Dental microwear and dental function


  • Mark F. Teaford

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    • Mark F. Teaford is art associate professor of anatomy at the Johns Hopkins University School of Medicine. His research interests include primate evolution and functional morphology. He has done extensive work on primate tooth wear and morphology using scanning electron microscopy and three-dimensional measuring microscopy. He has worked with museum collections, laboratory animals, dental patients, and primates in the wild, and he has also done paleontological fieldwork at various sites in Kenya, particularly the Miocene sites on Rusinga and Mfangano islands.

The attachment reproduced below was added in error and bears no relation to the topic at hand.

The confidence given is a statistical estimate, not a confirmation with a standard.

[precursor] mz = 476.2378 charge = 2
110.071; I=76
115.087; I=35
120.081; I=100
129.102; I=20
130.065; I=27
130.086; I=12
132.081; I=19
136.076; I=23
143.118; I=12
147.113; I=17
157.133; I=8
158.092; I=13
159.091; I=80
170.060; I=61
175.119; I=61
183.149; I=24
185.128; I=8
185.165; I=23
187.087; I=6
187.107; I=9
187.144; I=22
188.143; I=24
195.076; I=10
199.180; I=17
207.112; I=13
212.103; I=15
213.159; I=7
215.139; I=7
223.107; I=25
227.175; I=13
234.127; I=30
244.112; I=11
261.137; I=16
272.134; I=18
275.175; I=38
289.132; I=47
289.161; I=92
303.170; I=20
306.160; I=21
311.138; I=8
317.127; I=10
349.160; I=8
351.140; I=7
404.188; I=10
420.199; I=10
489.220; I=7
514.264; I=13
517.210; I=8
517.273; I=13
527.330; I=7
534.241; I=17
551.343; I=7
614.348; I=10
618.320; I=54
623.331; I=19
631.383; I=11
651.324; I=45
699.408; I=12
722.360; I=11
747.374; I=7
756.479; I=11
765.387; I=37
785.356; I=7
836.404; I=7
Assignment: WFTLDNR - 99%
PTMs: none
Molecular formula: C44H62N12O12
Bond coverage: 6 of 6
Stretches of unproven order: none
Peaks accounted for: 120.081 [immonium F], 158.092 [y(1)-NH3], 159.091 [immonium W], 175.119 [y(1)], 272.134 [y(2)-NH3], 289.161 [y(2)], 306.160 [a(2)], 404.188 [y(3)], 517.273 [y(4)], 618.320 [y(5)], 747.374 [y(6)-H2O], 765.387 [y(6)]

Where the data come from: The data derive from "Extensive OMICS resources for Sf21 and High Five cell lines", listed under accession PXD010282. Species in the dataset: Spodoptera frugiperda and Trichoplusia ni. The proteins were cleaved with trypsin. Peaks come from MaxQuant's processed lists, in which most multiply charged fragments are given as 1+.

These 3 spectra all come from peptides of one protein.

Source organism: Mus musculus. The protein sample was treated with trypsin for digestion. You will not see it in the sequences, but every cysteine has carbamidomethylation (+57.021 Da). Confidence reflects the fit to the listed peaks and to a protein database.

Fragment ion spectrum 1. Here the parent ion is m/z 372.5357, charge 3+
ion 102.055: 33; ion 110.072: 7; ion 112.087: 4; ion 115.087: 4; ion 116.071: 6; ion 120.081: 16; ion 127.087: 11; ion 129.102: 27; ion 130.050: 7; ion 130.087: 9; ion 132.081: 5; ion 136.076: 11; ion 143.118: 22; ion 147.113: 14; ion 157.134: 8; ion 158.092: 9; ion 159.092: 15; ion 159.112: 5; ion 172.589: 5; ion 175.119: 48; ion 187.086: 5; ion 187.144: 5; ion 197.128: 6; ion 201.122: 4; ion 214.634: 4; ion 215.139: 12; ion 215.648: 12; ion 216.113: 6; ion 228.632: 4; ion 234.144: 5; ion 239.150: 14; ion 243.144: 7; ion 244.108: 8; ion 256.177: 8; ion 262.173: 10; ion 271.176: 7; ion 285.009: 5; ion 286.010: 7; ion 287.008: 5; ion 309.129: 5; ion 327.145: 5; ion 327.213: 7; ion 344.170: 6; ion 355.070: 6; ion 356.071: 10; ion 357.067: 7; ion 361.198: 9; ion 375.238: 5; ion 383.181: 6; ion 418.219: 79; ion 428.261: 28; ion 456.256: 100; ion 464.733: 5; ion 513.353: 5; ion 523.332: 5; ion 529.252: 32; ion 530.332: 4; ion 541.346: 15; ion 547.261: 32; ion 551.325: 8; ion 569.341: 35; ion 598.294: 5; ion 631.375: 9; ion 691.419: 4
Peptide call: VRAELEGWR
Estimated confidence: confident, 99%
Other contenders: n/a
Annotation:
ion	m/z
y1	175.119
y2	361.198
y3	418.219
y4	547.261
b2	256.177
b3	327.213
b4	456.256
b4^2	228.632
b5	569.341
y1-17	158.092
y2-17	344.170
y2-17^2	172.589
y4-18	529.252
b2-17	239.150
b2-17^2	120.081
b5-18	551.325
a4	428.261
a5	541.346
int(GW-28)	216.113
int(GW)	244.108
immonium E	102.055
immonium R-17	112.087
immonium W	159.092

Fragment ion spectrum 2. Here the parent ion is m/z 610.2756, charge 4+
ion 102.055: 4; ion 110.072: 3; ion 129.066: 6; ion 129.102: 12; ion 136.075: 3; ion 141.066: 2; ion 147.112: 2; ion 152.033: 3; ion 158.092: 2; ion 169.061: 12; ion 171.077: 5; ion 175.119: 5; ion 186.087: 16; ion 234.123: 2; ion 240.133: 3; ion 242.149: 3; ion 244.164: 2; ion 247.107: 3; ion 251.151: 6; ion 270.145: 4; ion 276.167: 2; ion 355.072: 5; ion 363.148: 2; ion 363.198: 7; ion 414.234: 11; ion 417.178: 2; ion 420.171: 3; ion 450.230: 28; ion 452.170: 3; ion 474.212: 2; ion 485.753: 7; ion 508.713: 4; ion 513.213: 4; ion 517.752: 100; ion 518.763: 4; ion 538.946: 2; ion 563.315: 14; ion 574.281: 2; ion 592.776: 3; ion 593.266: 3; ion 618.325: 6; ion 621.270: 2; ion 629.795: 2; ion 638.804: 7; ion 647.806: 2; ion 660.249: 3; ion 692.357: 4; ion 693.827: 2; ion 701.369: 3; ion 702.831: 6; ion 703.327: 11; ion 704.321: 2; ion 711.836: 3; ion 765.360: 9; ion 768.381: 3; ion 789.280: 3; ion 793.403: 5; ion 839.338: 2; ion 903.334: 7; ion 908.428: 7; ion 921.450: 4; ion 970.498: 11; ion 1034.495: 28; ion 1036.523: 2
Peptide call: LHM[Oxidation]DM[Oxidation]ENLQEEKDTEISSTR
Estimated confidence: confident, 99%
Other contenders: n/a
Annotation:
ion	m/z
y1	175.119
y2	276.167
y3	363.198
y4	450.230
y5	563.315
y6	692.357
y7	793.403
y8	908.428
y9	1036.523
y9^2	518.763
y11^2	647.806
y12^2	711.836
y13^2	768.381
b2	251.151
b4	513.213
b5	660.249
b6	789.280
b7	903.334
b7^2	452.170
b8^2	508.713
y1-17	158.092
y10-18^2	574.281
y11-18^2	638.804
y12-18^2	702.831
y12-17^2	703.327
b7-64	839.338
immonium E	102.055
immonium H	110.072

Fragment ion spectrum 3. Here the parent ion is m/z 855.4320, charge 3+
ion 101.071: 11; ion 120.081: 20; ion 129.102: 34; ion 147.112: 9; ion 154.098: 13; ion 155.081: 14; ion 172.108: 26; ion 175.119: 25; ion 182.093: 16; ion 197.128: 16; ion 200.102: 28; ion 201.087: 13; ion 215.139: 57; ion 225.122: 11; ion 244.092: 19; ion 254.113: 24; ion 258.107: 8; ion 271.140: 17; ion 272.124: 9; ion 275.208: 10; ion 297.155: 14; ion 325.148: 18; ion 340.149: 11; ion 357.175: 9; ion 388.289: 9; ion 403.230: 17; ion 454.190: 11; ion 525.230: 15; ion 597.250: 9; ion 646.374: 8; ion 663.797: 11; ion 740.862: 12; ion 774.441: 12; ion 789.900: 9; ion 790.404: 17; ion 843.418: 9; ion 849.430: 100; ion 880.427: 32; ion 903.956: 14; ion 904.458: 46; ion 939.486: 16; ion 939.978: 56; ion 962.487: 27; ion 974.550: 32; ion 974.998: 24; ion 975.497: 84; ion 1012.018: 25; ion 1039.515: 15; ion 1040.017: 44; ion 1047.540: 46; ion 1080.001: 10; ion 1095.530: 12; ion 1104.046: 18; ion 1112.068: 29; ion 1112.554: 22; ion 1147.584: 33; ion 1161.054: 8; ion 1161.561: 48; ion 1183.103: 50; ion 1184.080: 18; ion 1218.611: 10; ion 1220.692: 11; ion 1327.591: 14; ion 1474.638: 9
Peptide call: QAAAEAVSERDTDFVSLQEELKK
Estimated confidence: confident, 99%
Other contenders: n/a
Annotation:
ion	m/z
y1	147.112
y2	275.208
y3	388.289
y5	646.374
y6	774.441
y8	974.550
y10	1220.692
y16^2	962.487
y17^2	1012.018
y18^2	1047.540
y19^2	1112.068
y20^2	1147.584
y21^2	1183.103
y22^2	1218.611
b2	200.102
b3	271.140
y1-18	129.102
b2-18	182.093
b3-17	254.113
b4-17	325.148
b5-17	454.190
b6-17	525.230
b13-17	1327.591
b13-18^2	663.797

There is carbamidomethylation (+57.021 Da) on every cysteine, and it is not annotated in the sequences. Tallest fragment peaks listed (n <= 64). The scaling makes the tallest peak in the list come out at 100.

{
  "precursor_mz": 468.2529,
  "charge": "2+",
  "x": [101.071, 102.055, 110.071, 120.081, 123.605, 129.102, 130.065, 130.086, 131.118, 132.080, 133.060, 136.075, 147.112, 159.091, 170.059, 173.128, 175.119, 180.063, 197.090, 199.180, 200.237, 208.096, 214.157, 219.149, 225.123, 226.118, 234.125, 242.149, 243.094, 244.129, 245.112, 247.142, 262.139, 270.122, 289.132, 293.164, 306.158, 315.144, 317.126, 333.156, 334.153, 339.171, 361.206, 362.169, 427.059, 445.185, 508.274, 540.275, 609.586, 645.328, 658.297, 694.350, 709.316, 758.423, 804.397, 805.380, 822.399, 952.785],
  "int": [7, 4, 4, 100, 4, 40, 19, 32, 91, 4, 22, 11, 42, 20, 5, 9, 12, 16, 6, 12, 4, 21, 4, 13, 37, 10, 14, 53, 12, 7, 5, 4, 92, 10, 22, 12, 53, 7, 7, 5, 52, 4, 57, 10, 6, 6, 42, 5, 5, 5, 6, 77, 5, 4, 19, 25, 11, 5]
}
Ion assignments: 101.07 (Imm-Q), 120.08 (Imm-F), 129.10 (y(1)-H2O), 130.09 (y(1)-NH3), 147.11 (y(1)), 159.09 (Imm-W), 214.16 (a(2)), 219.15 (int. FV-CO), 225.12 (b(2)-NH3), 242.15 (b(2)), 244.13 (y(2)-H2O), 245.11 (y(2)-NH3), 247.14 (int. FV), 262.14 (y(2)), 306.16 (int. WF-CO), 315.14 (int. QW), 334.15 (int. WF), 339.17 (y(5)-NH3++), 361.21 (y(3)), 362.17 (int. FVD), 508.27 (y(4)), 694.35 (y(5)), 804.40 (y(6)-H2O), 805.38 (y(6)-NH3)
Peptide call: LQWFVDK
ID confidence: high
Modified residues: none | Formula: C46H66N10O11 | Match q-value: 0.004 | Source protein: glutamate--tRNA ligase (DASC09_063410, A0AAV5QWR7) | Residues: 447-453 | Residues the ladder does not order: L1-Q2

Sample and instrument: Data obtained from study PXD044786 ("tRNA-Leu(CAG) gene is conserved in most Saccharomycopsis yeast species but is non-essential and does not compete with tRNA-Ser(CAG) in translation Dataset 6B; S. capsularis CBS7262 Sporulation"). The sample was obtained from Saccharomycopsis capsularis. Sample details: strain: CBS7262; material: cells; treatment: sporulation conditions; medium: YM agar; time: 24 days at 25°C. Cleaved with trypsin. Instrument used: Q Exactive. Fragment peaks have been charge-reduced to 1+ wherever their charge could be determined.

Investigators have used many techniques to understand diet and tooth use in prehistoric species. A promising new addition to the analytical arsenal is dental microwear analysis—the study of microscopic wear patterns on teeth. On-going work is proceeding on a number of fronts. Studies of modern animals are showing some of the limits of resolution of the technique, while studies of prehistoric animals are answering many new questions and raising still more in the process. Much work remains to be done, but one thing is clear: if we proceed cautiously, we can provide new insights into the evolution of diet and tooth use.